Celia Yeary-Romance...and a little bit 'o Texas
Amazon: https://www.amazon.com/author/celiayeary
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  1. I have heard fiction writers described as daydreamers and night thinkers. It was certainly true of me. I've mentioned before that, as much as Pop knew I wanted to major in English and write fiction, he gave me no alternative but to go into something medical. So I became a nurse. But we made a mutual agreement that, if I became a nurse, he would pay for writing courses for me--and he stayed true to his word. I took Short Story Writing and Writing A Novel through Writers' Digest School for writing. I am very familiar with their publications and my shelves are filled with them. I have to say most of them were crammed with excellent information--a few, not so much.
    Short stories are difficult to write because every word has to count to move that story forward. I love short story writing. The hardest thing for me in novel writing is to keep the momentum going in order to keep the reader dedicated to getting to that next page.
    I don't have the Rawhide and Roses anthology, but now I have to get that thing.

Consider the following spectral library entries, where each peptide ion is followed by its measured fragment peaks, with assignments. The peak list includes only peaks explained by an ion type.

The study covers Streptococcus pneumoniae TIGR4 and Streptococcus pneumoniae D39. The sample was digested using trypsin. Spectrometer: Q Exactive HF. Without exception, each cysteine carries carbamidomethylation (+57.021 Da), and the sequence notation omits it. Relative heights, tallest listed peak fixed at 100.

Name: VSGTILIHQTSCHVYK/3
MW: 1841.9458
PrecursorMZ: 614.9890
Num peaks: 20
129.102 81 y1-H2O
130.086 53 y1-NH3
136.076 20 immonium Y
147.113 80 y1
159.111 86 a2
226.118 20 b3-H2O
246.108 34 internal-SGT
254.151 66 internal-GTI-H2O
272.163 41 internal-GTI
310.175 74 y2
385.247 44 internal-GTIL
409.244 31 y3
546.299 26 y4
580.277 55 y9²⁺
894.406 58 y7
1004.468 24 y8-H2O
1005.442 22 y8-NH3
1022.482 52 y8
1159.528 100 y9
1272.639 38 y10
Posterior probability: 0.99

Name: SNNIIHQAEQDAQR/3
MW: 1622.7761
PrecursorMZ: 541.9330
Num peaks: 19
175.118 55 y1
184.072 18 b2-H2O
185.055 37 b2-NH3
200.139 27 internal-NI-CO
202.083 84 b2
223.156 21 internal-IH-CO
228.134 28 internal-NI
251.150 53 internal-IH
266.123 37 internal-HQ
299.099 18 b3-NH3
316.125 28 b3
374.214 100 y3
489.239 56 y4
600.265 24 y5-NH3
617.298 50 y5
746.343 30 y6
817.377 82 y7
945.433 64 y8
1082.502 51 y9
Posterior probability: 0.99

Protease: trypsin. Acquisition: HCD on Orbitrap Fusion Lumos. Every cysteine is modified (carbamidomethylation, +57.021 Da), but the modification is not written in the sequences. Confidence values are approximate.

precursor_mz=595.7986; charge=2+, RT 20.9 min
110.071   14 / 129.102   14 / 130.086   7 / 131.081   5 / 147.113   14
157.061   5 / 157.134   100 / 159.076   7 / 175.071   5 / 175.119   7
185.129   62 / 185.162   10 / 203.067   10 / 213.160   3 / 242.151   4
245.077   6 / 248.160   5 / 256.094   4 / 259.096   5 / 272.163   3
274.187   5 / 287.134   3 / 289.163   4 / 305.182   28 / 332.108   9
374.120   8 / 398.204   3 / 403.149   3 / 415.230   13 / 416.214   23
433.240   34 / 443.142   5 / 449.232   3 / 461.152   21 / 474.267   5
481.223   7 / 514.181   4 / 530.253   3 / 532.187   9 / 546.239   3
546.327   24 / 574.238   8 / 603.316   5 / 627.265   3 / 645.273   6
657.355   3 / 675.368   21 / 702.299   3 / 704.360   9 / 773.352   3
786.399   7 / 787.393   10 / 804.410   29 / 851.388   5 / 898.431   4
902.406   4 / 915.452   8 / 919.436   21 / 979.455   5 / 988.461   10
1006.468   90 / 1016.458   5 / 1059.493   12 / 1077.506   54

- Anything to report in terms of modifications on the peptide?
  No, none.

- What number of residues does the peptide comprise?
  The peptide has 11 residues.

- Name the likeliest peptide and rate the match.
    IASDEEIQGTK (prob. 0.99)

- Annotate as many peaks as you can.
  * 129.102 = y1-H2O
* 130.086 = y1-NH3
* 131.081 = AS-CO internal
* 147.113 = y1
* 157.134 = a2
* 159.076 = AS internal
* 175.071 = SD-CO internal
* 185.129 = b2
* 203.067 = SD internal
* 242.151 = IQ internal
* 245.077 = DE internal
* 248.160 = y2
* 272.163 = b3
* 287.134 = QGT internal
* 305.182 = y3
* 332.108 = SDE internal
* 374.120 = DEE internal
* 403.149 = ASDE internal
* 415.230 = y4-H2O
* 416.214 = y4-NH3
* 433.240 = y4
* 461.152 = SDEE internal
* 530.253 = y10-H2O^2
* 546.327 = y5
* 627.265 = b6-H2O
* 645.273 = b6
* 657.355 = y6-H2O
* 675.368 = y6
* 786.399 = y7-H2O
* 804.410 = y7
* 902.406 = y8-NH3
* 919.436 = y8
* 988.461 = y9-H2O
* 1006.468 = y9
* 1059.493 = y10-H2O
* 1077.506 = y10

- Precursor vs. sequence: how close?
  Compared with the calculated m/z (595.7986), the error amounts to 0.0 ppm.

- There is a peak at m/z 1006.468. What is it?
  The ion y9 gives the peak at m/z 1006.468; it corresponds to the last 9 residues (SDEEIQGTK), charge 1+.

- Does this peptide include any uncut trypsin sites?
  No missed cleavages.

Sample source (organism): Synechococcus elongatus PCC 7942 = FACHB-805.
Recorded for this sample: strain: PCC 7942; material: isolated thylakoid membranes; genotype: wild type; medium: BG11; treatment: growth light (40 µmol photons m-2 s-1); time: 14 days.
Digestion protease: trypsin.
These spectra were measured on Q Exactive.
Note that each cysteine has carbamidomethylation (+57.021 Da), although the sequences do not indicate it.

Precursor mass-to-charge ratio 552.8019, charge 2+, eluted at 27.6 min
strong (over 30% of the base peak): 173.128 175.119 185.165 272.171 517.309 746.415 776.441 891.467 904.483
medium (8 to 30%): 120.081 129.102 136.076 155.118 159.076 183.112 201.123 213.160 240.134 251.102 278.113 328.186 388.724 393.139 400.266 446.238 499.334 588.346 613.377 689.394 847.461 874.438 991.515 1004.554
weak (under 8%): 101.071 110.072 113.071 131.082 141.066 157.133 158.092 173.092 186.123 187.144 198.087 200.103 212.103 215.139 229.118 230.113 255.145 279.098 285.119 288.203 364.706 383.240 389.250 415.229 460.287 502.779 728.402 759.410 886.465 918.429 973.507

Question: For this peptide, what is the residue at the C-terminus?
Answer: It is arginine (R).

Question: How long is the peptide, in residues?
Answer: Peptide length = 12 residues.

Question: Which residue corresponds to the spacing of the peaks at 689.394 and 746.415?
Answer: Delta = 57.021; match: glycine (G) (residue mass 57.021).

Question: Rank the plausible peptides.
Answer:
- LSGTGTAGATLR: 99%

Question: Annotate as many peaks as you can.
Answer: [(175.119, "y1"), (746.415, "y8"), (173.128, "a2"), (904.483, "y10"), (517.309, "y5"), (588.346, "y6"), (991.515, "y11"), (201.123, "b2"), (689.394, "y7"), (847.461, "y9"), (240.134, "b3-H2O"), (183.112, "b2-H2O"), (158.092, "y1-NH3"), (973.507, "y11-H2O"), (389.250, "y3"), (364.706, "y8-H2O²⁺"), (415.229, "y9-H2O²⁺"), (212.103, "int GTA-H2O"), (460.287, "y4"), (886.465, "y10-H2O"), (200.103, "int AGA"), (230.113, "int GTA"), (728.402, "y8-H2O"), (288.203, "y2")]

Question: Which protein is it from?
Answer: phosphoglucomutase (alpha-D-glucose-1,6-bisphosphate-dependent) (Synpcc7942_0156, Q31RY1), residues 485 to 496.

I enjoy both short stories and novels. I like anthologies because, just like watching a series on Netflix, I like to binge on short stories with a common theme. But when I want to really dig into a book, I enjoy reading a novel and getting to know the characters more deeply than I can in a short story--and I find subplots in novels so intriguing.
    As always, my friend, I enjoyed your blog, and I wish you all the very best.

    1. Do pick up Rawhide and Roses. I have to admit, a review gave it a good review, but she gave individual reviews to each of the stories. Two of us got Fives..my story--A Gentle Touch. I hope to get this in some other anthology one day. None of us in this anthology to tied up legally--I just haven't found a good spot for A Gentle Touch. Thanks so much, Sarah..at least your father did pay for those writing lessons..and wow, look at you now!

  2. Celia, I apologize for being late to read your excellent post. I don't know how I missed it earlier. I had the good fortune of hearing Eudora Welty give a program at the U. of Tennessee, Chattanooga in 1980. In spite of her fame, she was a most unassuming lady. She sat onstage in a simple pink polyester dress and white flat-heeled sandals and read from her work, then took questions. Because of her hearing difficulty, a young male student repeated audience questions for her. When one questioner attempted to impress everyone with his interpretation of one of her characters, she smiled sweetly and said in her soft southern drawl, "Well, we in the South know a freak when we see one." I thought she was old at the time but I just did the math, and she was seventy-one. Like you, I write both short stories and novels and Miss Welty is one of my idols. Thanks for reminding me of her today.

    1. I just knew you'd be a fan of Eudora Welty. Probably she is the Queen of short fiction. From your description, it sounds like she had a backbone!
      Oh, to be famous...Sigh.
      Thanks for dropping by--you know I always look for you comment.